• Characteristics of patients according to the mode of admission to regional stroke services

      Price, Christopher; Rae, V.; Duckett, Jay; Wood, R.; McMeekin, Peter; Gray, J.; Rodgers, Helen; Ford, Gary A. (2012-12)
    • Effect of an Enhanced Paramedic Acute Stroke Treatment Assessment on Thrombolysis Delivery During Emergency Stroke Care: A Cluster Randomized Clinical Trial

      Price, Christopher; Shaw, Lisa; Islam, Saiful; Javanbakht, Mehdi; Watkins, Alan; McMeakin, Peter; Snooks, Helen; Flynn, Darren; Francis, Richard; Lakey, Rachel; et al. (2020-07)
    • Effect of an Enhanced Paramedic Acute Stroke Treatment Assessment on Thrombolysis Delivery During Emergency Stroke Care: A Cluster Randomized Clinical Trial

      Price, Christopher; Shaw, L.; Islam, Saiful; Javanbakht, Mehdi; Watkins, Alan; McKeekin, Peter; Snooks, Helen; Flynn, Darren; Francis, Richard; Lakey, Rachel; et al. (2020-04-13)
    • Positive Predictive Value of Stroke Identification by Ambulance Clinicians in North East England: A Service Evaluation

      McClelland, Graham; Flynn, Darren; Rodgers, Helen; Price, Christopher (2020-05-08)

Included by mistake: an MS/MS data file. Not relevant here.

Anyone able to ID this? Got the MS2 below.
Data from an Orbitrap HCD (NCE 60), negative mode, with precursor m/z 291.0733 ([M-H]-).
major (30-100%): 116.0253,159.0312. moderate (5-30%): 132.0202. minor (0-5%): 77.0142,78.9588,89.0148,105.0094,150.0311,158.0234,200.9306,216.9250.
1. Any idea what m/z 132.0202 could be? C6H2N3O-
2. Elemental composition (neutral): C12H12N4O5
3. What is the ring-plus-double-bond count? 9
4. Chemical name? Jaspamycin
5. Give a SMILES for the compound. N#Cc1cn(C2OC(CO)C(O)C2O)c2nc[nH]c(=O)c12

Introduction/background Accurate prehospital identification of patients who had an acute stroke enables rapid conveyance to specialist units for time-dependent treatments such as thrombolysis and thrombectomy. Misidentification leads to patients who had a ‘stroke mimic’ (SM) being inappropriately triaged to specialist units. We evaluated the positive predictive value (PPV) of prehospital stroke identification by ambulance clinicians in the North East of England. Methods This service evaluation linked routinely collected records from a UK regional ambulance service identifying adults with any clinical impression of suspected stroke to diagnostic data from four National Health Service hospital trusts between 1 June 2013 and 31 May 2016. The reference standard for a confirmed stroke diagnosis was inclusion in Sentinel Stroke National Audit Programme data or a hospital diagnosis of stroke or transient ischaemic attack in Hospital Episode Statistics. PPV was calculated as a measure of diagnostic accuracy. Results Ambulance clinicians in North East England identified 5645 patients who had a suspected stroke (mean age 73.2 years, 48% male). At least one Face Arm Speech Test (FAST) symptom was documented for 93% of patients who had a suspected stroke but a positive FAST was only documented for 51%. Stroke, or transient ischaemic attack, was the final diagnosis for 3483 (62%) patients. SM (false positives) accounted for 38% of suspected strokes identified by ambulance clinicians and included a wide range of non-stroke diagnoses including infections, seizures and migraine. Discussion In this large multisite data set, identification of patients who had a stroke by ambulance clinicians had a PPV rate of 62% (95% CI 61 to 63). Most patients who had a suspected stroke had at least one FAST symptom, but failure to document a complete test was common. Training for stroke identification and SM rates need to be considered when planning service provision and capacity. http://dx.doi.org/10.1136/emermed-2019-208902. This is an Open Access article distributed in accordance with the Creative Commons Attribution Non Commercial (CC BY-NC 4.0) license, which permits others to distribute, remix, adapt, build upon this work non-commercially, and license their derivative works on different terms, provided the original work is properly cited and the use is non-commercial. See: http://creativecommons.org/licenses/by-nc/4.0/